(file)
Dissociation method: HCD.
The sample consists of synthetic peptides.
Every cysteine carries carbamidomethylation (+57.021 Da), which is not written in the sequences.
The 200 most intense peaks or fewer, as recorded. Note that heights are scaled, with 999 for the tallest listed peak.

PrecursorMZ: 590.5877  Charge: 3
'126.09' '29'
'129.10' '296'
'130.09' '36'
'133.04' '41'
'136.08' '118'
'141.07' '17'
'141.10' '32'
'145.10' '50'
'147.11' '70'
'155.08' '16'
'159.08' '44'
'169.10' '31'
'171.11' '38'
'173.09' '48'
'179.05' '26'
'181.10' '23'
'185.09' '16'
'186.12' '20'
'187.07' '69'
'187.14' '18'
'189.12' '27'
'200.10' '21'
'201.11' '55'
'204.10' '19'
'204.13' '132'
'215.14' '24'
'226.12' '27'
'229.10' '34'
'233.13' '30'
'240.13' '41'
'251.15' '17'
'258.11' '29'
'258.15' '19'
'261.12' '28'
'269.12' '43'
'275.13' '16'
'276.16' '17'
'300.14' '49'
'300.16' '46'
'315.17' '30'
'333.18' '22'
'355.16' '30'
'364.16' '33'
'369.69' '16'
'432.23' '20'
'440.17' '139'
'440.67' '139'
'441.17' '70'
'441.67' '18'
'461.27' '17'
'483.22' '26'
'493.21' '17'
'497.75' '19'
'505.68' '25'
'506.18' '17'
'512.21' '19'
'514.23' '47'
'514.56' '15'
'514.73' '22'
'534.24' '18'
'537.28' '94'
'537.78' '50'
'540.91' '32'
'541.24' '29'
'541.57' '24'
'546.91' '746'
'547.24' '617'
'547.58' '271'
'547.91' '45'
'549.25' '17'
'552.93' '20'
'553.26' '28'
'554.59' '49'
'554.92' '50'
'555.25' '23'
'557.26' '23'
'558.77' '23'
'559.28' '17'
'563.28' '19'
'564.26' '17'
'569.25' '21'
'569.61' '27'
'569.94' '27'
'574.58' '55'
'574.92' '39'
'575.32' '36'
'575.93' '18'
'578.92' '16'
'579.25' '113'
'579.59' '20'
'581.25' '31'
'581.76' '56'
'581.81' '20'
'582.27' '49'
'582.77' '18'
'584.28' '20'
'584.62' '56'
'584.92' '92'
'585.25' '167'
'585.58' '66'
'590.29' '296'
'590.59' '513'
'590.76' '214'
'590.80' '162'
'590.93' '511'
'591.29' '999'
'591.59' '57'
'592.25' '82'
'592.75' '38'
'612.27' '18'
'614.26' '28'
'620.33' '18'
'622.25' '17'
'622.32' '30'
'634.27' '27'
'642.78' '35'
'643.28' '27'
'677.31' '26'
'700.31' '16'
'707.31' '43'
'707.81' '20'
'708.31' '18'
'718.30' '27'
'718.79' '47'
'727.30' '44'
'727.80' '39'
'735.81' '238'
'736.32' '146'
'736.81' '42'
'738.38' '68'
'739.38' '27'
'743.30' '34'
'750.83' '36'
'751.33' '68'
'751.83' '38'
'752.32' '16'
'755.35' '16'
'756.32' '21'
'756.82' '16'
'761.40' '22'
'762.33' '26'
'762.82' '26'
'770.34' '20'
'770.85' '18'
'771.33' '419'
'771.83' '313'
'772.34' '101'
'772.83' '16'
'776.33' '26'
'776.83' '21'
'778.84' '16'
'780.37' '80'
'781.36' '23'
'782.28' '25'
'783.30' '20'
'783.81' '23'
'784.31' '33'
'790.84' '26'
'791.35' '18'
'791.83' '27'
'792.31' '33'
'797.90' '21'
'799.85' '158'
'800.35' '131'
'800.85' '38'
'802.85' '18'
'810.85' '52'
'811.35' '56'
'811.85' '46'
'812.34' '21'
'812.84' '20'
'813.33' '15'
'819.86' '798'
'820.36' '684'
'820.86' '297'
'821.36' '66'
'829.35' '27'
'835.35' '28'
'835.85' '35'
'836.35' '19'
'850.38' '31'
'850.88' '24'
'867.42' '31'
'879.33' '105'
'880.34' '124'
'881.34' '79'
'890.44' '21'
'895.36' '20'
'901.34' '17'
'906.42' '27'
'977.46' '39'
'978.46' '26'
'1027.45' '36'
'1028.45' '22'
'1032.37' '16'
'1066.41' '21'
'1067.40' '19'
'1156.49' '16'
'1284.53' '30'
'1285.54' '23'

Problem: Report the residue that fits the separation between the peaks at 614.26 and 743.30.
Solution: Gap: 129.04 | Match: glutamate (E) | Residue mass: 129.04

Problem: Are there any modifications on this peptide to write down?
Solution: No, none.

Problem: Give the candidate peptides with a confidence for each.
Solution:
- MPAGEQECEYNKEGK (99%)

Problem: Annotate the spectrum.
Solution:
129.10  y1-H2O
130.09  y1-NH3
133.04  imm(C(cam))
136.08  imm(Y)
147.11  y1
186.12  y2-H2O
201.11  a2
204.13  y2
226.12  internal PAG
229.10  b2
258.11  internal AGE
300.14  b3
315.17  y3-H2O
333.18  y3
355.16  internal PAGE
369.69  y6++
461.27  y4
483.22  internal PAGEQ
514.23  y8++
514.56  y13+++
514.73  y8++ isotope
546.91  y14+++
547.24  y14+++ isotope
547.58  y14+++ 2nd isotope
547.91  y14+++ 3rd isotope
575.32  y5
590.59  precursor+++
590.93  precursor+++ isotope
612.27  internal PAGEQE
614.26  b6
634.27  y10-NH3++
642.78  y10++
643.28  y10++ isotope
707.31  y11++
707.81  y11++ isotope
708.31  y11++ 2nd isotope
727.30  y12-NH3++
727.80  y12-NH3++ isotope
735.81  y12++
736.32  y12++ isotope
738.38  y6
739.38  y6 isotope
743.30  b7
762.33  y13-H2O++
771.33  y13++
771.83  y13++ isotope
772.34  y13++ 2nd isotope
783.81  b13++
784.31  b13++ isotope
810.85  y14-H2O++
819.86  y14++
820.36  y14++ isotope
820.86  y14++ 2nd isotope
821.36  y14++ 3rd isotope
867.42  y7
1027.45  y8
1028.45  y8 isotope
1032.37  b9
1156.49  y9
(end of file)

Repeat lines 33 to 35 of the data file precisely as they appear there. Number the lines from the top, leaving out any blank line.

'229.10' '34'
'233.13' '30'
'240.13' '41'